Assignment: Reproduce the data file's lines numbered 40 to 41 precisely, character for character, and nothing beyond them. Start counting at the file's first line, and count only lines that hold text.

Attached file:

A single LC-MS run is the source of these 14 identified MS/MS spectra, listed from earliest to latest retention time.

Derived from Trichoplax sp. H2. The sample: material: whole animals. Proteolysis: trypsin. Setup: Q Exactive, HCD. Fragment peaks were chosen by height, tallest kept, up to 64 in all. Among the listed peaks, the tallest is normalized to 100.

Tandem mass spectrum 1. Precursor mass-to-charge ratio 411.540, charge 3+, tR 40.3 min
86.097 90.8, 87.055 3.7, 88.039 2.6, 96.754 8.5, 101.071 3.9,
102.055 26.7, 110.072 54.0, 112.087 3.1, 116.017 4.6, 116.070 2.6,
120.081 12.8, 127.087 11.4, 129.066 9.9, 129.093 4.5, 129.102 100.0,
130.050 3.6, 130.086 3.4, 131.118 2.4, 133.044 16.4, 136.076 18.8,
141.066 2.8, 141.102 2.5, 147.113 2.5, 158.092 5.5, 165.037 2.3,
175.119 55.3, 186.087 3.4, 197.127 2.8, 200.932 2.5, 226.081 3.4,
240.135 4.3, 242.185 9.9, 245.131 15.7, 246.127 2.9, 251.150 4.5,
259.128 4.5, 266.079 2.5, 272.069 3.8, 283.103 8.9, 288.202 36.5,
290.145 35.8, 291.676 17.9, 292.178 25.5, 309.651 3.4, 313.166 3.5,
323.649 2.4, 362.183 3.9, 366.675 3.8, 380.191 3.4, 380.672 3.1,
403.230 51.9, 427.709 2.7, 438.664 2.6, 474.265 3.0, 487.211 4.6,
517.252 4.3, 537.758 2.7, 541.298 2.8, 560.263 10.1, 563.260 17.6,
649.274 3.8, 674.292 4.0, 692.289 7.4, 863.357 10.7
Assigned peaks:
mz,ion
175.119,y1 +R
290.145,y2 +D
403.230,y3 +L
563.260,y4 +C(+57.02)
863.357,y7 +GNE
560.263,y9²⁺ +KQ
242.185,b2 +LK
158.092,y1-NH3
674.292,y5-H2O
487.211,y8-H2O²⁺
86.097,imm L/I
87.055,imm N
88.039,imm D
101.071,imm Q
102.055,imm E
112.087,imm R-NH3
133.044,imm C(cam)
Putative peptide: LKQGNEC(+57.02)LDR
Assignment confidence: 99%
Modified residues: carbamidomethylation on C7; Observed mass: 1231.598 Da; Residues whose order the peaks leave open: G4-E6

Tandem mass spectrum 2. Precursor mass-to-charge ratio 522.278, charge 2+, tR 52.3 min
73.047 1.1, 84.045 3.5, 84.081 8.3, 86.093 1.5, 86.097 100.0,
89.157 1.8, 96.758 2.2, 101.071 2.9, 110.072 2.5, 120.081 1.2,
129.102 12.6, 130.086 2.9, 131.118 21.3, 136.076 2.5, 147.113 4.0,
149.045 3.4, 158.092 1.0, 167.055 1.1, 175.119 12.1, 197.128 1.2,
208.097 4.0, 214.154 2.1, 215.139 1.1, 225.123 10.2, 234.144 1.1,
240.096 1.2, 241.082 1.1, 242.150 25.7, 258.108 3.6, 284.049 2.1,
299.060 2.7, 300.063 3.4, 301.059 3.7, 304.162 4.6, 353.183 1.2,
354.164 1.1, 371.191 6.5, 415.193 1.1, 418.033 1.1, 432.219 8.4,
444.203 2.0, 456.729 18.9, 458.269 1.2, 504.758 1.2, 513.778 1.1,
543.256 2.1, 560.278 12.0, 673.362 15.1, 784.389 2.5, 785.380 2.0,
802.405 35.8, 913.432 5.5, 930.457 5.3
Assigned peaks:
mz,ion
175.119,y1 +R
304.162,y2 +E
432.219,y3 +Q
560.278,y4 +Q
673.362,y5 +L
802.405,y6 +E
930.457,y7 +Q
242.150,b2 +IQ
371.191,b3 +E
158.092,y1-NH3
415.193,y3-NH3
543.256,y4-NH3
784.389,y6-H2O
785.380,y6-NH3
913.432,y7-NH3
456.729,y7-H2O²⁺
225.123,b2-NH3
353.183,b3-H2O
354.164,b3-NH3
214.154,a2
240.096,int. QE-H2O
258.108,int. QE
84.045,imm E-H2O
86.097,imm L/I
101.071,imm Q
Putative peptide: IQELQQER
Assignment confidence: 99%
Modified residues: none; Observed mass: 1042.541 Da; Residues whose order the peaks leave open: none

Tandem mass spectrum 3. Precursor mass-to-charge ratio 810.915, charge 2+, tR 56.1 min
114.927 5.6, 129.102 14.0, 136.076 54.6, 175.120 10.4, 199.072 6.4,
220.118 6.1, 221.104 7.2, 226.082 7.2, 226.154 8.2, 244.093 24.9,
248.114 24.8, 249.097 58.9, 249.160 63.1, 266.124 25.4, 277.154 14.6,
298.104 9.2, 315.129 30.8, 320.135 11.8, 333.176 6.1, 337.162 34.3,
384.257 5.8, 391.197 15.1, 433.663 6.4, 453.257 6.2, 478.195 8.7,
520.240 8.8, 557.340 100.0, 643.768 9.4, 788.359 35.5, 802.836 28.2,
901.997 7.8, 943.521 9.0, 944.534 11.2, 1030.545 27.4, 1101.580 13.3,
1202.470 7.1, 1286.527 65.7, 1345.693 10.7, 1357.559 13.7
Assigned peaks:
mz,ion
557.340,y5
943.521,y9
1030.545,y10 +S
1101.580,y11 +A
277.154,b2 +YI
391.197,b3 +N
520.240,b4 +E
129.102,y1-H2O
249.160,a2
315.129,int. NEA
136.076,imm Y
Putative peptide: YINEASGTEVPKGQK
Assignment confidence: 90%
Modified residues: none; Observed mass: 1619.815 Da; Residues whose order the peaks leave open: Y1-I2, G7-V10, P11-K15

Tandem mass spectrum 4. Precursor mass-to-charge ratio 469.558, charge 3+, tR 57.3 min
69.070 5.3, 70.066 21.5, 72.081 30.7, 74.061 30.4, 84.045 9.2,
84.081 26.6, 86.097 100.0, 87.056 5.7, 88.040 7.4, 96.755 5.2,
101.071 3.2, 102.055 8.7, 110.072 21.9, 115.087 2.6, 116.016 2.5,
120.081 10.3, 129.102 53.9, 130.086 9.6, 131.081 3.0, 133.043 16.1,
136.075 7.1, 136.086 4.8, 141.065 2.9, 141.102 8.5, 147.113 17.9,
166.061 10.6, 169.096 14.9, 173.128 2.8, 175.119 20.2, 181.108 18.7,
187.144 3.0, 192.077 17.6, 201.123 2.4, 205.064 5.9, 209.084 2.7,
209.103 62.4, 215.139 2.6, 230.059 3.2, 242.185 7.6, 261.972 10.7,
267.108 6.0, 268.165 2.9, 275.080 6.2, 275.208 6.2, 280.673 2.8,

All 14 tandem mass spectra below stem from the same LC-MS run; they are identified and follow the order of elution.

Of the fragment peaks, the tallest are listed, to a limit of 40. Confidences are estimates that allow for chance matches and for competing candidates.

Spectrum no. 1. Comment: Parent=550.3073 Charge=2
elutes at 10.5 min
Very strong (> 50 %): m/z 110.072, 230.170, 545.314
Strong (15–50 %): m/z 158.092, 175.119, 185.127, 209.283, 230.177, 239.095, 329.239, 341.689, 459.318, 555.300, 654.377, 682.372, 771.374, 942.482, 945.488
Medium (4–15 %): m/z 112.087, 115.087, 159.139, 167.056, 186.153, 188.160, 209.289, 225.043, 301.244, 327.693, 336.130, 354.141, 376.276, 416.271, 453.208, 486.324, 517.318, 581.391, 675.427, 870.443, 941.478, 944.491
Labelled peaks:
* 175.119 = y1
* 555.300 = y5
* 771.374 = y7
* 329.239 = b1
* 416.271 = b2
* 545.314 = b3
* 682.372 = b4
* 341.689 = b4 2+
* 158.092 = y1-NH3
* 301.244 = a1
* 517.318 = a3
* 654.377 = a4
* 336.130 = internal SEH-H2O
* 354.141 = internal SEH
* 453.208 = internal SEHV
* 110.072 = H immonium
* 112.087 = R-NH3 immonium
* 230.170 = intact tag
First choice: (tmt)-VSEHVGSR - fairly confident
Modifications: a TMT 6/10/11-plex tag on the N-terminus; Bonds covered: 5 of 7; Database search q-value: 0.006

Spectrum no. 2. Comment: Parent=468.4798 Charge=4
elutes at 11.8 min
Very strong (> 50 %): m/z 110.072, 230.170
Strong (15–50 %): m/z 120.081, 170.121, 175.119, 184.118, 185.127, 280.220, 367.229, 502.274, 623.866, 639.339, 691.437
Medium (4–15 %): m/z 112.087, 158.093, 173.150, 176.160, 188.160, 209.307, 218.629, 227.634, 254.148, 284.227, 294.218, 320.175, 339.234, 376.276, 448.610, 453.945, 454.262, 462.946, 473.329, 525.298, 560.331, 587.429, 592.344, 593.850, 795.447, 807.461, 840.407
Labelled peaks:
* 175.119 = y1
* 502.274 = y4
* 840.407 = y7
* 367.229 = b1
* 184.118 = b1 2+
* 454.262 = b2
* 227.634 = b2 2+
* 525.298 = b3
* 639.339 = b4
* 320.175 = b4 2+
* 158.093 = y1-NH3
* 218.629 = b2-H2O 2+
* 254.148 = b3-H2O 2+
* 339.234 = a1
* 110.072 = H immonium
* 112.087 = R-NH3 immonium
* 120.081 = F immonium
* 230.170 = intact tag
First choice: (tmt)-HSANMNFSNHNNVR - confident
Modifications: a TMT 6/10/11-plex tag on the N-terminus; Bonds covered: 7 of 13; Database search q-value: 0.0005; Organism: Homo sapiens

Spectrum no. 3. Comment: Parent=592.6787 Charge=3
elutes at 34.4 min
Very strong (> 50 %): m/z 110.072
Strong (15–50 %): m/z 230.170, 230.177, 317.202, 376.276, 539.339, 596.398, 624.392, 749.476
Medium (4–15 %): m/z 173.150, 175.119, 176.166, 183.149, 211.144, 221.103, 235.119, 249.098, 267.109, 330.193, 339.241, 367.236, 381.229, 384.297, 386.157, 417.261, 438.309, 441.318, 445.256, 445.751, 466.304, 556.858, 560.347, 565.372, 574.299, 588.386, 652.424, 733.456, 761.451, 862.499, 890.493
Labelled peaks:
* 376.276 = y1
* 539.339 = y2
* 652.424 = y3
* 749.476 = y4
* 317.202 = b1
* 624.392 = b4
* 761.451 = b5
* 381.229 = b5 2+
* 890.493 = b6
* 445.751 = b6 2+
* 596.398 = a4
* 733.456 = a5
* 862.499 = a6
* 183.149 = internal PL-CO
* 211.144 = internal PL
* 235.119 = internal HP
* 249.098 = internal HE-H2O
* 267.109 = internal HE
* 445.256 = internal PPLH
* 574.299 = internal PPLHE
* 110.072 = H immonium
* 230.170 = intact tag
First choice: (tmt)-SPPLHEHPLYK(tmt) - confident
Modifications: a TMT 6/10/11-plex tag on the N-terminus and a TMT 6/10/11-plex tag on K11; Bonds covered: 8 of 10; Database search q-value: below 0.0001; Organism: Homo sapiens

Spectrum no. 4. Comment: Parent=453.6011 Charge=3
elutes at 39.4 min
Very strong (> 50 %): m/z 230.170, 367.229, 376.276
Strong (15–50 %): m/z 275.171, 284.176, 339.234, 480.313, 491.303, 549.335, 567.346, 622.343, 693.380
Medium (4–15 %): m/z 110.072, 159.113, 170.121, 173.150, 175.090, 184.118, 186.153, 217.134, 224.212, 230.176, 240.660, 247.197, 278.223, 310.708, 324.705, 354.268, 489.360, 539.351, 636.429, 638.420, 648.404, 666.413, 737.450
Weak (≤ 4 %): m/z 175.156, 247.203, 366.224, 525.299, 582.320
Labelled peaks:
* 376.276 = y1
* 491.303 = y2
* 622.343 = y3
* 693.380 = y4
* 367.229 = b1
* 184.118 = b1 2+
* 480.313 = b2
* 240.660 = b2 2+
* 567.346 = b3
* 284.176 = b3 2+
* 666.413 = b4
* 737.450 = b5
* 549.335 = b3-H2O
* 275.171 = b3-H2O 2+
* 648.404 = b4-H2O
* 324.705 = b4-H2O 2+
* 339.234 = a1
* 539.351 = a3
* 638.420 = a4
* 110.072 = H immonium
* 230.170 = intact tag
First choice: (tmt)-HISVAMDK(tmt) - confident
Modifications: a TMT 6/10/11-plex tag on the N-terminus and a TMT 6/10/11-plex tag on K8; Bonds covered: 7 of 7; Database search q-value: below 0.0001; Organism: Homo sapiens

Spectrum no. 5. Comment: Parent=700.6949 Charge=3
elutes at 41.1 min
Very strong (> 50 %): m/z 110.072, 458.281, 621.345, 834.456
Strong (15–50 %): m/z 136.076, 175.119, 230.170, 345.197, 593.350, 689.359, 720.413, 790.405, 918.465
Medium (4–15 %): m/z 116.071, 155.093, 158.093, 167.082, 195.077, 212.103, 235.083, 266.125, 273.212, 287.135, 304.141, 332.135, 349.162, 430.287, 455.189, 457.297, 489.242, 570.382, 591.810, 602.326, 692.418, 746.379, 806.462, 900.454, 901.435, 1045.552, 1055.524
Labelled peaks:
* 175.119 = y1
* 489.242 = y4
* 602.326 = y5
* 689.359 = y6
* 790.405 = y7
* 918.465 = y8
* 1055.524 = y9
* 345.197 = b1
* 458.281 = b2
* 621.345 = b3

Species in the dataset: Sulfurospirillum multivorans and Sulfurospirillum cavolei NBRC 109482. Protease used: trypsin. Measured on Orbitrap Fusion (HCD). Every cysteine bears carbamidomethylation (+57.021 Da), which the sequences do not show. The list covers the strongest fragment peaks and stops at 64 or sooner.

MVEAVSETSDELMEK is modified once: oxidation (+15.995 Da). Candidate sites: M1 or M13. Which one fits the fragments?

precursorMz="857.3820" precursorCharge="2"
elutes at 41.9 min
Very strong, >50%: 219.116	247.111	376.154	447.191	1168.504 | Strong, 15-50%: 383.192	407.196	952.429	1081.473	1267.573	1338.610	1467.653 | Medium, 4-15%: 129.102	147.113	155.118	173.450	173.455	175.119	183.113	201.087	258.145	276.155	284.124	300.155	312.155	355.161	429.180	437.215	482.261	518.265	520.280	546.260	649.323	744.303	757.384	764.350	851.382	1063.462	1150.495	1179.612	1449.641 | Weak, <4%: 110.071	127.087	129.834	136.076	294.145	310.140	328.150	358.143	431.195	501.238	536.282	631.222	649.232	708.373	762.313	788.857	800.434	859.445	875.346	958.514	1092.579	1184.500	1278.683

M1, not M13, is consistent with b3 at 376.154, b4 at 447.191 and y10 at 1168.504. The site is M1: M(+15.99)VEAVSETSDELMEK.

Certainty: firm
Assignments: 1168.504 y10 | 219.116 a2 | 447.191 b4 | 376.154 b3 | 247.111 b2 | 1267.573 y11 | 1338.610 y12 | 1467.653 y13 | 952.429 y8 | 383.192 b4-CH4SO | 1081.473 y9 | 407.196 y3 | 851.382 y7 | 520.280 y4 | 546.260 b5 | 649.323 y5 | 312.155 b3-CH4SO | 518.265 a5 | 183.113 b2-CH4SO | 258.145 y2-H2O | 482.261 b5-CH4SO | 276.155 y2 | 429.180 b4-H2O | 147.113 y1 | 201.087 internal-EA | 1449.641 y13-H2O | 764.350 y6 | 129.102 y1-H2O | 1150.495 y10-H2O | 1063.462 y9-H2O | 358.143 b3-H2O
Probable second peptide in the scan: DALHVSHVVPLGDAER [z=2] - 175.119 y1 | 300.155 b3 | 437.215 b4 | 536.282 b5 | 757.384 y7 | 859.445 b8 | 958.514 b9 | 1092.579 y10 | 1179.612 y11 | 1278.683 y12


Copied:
73.047 1.1, 84.045 3.5, 84.081 8.3, 86.093 1.5, 86.097 100.0,
89.157 1.8, 96.758 2.2, 101.071 2.9, 110.072 2.5, 120.081 1.2,